Monday, May 02, 2005

"Murder by Drugs" Law Challenged

I know of several cases of people who died because they were given drugs without their knowledge, including Sara, Kyle and Hillory. None of their murderers were prosecuted, and now drug attorneys in Pennsylvania are attacking one of the laws that makes it possible to prosecute for "drug delivery resulting in death" crimes.

The Pittsburgh Post Gazette reported yesterday on that the state's drug delivery resulting in death statute:

According to the statute, drug delivery resulting in death is third-degree murder. It carries a mandatory minimum sentence of five years in prison and a $15,000 fine.

The law was enacted in 1989, but state Superior Court ruled that version unconstitutional in 1996 because it was too vague.

The Legislature returned with a new version in 1998, but that statute, too, has come under fire.

It is being challenged in the state Supreme Court as a result of a case from Allegheny County. Gregory D. Ludwig, of Rochester, was charged with drug delivery resulting in death in May 2001.

Ludwig sold Ecstasy to an acquaintance, who distributed it to her friends. One of them, Brandy French, 16, of Sewickley, took it at a rock concert and died the next day.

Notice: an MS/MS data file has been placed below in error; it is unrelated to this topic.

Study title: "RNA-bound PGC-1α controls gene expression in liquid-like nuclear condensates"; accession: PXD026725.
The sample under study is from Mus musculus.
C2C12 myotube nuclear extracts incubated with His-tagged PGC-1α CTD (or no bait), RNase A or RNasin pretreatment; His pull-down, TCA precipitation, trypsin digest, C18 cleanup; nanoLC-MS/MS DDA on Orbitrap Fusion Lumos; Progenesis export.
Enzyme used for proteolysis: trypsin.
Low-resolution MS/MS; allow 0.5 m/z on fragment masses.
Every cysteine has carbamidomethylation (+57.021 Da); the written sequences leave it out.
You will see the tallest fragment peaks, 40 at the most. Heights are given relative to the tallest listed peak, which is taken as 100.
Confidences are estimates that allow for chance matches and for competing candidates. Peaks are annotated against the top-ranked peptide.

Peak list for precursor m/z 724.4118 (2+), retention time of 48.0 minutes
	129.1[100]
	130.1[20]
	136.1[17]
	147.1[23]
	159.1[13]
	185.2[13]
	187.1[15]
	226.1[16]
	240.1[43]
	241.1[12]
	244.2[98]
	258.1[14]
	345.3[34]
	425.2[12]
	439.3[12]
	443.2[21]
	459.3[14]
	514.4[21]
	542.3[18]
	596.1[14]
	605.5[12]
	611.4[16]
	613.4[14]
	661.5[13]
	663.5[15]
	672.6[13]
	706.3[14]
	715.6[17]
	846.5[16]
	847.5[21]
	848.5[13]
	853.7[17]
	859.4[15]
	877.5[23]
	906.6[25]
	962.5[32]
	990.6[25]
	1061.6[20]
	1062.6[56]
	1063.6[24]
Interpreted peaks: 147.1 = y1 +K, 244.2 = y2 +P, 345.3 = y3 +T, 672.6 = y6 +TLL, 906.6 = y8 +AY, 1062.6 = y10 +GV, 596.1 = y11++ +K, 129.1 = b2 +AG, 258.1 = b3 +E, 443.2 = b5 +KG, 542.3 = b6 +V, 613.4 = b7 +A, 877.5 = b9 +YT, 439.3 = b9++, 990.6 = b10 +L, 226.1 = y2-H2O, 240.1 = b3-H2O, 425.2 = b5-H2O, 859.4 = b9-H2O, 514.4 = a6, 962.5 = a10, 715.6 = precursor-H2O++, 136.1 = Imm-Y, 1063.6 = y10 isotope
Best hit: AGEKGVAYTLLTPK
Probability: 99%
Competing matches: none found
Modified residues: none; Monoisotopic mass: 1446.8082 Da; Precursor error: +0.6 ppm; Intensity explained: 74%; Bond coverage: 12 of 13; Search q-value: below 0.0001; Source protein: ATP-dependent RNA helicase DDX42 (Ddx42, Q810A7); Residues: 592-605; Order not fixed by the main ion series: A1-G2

Patrick Thomassey, Ludwig's attorney, sees two problems with the charge against his client.

First, Ludwig didn't sell the Ecstasy to French. Second, there is no way the prosecution could prove malice, a required element of third-degree murder.

"You can't have a murder without malice," Thomassey said.

Malice, under law, is described as a "hardness of heart" and a complete disregard for differences between right and wrong.

"In a consensual drug transaction, there cannot be malice," Thomassey said.

Not true, countered John Burkhoff, a law professor at the University of Pittsburgh.

"We don't have the defense of consent to homicide crimes," Burkhoff said. "That defense simply doesn't exist for homicide."

There's much more to the story, so read it all here.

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